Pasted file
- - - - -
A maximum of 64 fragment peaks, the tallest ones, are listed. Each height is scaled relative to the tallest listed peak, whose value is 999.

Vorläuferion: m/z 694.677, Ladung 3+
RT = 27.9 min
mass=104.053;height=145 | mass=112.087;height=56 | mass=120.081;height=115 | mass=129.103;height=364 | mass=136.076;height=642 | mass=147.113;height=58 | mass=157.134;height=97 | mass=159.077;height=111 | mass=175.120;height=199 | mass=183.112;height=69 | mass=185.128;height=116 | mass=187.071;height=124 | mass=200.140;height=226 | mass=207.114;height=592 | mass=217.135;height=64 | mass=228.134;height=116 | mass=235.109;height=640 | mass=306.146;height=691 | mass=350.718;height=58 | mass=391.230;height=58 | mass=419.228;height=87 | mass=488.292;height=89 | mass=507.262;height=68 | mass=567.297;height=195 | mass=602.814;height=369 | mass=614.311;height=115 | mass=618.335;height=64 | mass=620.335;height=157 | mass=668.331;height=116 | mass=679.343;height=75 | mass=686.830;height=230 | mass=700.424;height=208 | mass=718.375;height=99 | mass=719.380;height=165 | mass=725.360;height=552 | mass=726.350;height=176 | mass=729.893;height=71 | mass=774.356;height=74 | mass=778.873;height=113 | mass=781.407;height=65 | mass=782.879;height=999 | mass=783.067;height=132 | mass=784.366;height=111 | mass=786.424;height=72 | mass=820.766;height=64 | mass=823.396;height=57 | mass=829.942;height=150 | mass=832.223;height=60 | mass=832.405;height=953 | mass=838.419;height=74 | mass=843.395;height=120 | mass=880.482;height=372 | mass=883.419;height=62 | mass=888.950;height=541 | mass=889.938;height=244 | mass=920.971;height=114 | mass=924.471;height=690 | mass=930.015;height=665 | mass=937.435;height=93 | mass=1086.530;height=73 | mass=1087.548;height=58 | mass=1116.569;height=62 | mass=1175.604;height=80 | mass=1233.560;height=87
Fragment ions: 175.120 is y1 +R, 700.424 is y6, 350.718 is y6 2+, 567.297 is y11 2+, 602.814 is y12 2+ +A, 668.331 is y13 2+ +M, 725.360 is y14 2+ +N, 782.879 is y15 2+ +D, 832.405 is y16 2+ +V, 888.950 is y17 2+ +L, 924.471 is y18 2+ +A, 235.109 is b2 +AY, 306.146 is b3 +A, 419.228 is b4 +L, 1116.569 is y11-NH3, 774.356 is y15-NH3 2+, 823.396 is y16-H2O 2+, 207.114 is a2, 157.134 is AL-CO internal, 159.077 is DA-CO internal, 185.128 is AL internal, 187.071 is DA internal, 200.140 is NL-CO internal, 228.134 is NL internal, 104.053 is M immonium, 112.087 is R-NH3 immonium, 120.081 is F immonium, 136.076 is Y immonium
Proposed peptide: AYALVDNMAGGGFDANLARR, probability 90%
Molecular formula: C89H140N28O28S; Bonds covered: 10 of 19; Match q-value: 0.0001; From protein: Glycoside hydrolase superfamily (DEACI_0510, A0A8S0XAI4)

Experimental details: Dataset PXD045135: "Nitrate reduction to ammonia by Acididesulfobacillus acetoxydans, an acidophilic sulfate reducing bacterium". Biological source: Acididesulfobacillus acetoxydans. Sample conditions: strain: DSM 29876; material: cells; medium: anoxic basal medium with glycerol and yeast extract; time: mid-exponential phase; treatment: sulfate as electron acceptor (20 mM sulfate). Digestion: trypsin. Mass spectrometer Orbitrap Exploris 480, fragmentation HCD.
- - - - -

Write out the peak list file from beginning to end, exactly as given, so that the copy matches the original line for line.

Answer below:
A maximum of 64 fragment peaks, the tallest ones, are listed. Each height is scaled relative to the tallest listed peak, whose value is 999.

Vorläuferion: m/z 694.677, Ladung 3+
RT = 27.9 min
mass=104.053;height=145 | mass=112.087;height=56 | mass=120.081;height=115 | mass=129.103;height=364 | mass=136.076;height=642 | mass=147.113;height=58 | mass=157.134;height=97 | mass=159.077;height=111 | mass=175.120;height=199 | mass=183.112;height=69 | mass=185.128;height=116 | mass=187.071;height=124 | mass=200.140;height=226 | mass=207.114;height=592 | mass=217.135;height=64 | mass=228.134;height=116 | mass=235.109;height=640 | mass=306.146;height=691 | mass=350.718;height=58 | mass=391.230;height=58 | mass=419.228;height=87 | mass=488.292;height=89 | mass=507.262;height=68 | mass=567.297;height=195 | mass=602.814;height=369 | mass=614.311;height=115 | mass=618.335;height=64 | mass=620.335;height=157 | mass=668.331;height=116 | mass=679.343;height=75 | mass=686.830;height=230 | mass=700.424;height=208 | mass=718.375;height=99 | mass=719.380;height=165 | mass=725.360;height=552 | mass=726.350;height=176 | mass=729.893;height=71 | mass=774.356;height=74 | mass=778.873;height=113 | mass=781.407;height=65 | mass=782.879;height=999 | mass=783.067;height=132 | mass=784.366;height=111 | mass=786.424;height=72 | mass=820.766;height=64 | mass=823.396;height=57 | mass=829.942;height=150 | mass=832.223;height=60 | mass=832.405;height=953 | mass=838.419;height=74 | mass=843.395;height=120 | mass=880.482;height=372 | mass=883.419;height=62 | mass=888.950;height=541 | mass=889.938;height=244 | mass=920.971;height=114 | mass=924.471;height=690 | mass=930.015;height=665 | mass=937.435;height=93 | mass=1086.530;height=73 | mass=1087.548;height=58 | mass=1116.569;height=62 | mass=1175.604;height=80 | mass=1233.560;height=87
Fragment ions: 175.120 is y1 +R, 700.424 is y6, 350.718 is y6 2+, 567.297 is y11 2+, 602.814 is y12 2+ +A, 668.331 is y13 2+ +M, 725.360 is y14 2+ +N, 782.879 is y15 2+ +D, 832.405 is y16 2+ +V, 888.950 is y17 2+ +L, 924.471 is y18 2+ +A, 235.109 is b2 +AY, 306.146 is b3 +A, 419.228 is b4 +L, 1116.569 is y11-NH3, 774.356 is y15-NH3 2+, 823.396 is y16-H2O 2+, 207.114 is a2, 157.134 is AL-CO internal, 159.077 is DA-CO internal, 185.128 is AL internal, 187.071 is DA internal, 200.140 is NL-CO internal, 228.134 is NL internal, 104.053 is M immonium, 112.087 is R-NH3 immonium, 120.081 is F immonium, 136.076 is Y immonium
Proposed peptide: AYALVDNMAGGGFDANLARR, probability 90%
Molecular formula: C89H140N28O28S; Bonds covered: 10 of 19; Match q-value: 0.0001; From protein: Glycoside hydrolase superfamily (DEACI_0510, A0A8S0XAI4)

Experimental details: Dataset PXD045135: "Nitrate reduction to ammonia by Acididesulfobacillus acetoxydans, an acidophilic sulfate reducing bacterium". Biological source: Acididesulfobacillus acetoxydans. Sample conditions: strain: DSM 29876; material: cells; medium: anoxic basal medium with glycerol and yeast extract; time: mid-exponential phase; treatment: sulfate as electron acceptor (20 mM sulfate). Digestion: trypsin. Mass spectrometer Orbitrap Exploris 480, fragmentation HCD.